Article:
For a quiet weekend getaway, there's nothing like a novel.
With a novel in your hands, you can travel the world without going anywhere, seeing things your eyes can't show you. Reading a novel allows you to be someone--or something--else for a while.
A good novel is just what you need when you need escape. But as you'll see in "The Black Count" by Tom Reiss (c.2012, Crown, $27.00 / $29.95 Canada, 414 pages, includes index), your favorite fiction may not be a fiction at all.
The knock on the door came just before midnight.
Alexandre Dumas, then 4 years old and the future author of "The Count of Monte Cristo" and "The Three Musketeers," remembered the sound, even as an adult. It was a knock that brought word of his father's death.
Dumas' father, Thomas-Alexandre Delisle, was born in 1762 in Saint-Domingue to a fugitive nobleman and a Black slave. Known as a fine horseman, Delisle's life was idyllic until his father brought him to France in 1776. There, the boy was educated and later changed his name to become, as Reiss calls him, the "original Alex Dumas."
Though he was technically "owned" by his father, Dumas pere's French education and his life as a nobleman's son was possible, says Reiss, because of several French laws and concepts.
Slavery was allowed in France, but the French also embraced the "undeniable right to freedom" once a Black slave landed on French soil. Though Dumas was dark-skinned, his appearance was "admired and celebrated," but not as much as his later accomplishments on the battlefield.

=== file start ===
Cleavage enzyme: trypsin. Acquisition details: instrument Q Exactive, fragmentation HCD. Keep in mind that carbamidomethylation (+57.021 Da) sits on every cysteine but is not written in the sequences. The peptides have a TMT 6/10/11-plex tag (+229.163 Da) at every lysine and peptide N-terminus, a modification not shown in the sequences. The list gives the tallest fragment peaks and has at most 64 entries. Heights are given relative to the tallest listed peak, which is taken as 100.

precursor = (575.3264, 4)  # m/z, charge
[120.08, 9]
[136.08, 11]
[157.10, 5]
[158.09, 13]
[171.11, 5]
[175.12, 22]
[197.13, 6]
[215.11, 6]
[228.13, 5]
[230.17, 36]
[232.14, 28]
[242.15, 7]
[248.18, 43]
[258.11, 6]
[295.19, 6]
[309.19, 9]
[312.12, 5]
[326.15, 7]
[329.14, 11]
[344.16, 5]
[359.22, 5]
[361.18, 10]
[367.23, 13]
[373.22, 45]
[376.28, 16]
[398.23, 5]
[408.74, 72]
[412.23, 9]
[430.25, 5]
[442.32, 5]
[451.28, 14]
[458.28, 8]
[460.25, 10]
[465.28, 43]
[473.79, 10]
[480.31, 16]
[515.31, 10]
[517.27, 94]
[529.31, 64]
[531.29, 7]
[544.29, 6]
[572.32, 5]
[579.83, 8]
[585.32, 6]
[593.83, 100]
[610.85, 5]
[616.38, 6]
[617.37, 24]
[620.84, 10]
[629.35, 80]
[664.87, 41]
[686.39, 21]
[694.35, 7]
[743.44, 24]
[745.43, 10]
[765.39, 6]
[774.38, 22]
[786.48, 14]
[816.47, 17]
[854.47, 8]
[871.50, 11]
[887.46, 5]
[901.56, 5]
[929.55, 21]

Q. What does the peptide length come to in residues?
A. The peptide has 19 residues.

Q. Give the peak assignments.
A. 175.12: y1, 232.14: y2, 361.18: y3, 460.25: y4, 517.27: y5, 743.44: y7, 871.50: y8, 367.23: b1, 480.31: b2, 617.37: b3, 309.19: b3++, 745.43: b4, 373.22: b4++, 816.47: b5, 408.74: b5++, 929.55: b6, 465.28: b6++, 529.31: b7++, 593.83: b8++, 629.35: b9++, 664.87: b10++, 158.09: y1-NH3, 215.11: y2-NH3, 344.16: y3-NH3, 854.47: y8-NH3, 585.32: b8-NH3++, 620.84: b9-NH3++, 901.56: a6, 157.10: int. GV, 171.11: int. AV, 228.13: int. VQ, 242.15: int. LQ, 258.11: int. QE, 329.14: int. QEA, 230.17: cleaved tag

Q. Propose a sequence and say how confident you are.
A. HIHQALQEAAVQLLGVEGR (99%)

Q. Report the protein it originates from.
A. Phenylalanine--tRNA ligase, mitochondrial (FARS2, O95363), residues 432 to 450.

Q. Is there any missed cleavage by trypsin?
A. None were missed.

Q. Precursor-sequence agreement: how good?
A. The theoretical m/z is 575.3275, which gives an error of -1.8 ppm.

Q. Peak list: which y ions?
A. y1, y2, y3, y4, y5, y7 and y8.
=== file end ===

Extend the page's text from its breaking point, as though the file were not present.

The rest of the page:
Much taller than his contemporaries, Dumas was said to look like a centaur when riding. He was extraordinarily strong, wide-shouldered and well-built, and good with a sword. Though he joined the French Revolution as an enlisted man, he quickly worked his way up to general and eventually fought alongside Napoleon.
But in 1799, on his way home from Egypt, the great soldier was captured by Italian forces and became a prisoner of war. Released two years later, betrayed by his country, he never fought again.
Part classic literature, part biography, and very steeped in French history, "The Black Count" explains the correlation between Dumas' swashbuckling stories and the man who inspired them. And that's all good--if you're into French history, because that makes up a good portion of this book.
Author Tom Reiss brings plenty of excitement to Dumas' story, but it comes between pages and pages of battle descriptions and details that are nice to know but that aren't necessarily integral to Dumas' biography. That tended to slow the story down, which often made me lose sight of its importance; specifically, that this inspirational, battle-tested historical and literary figure lived in a surprisingly enlightened time and died in relative obscurity.
Reiss tells us why, but it takes awhile to get there.
Overall, this isn't a bad book. It's a good peek into a slice of history, but it's slow at times. Be aware of that, and "The Black Count" may be just the right escape for you this weekend.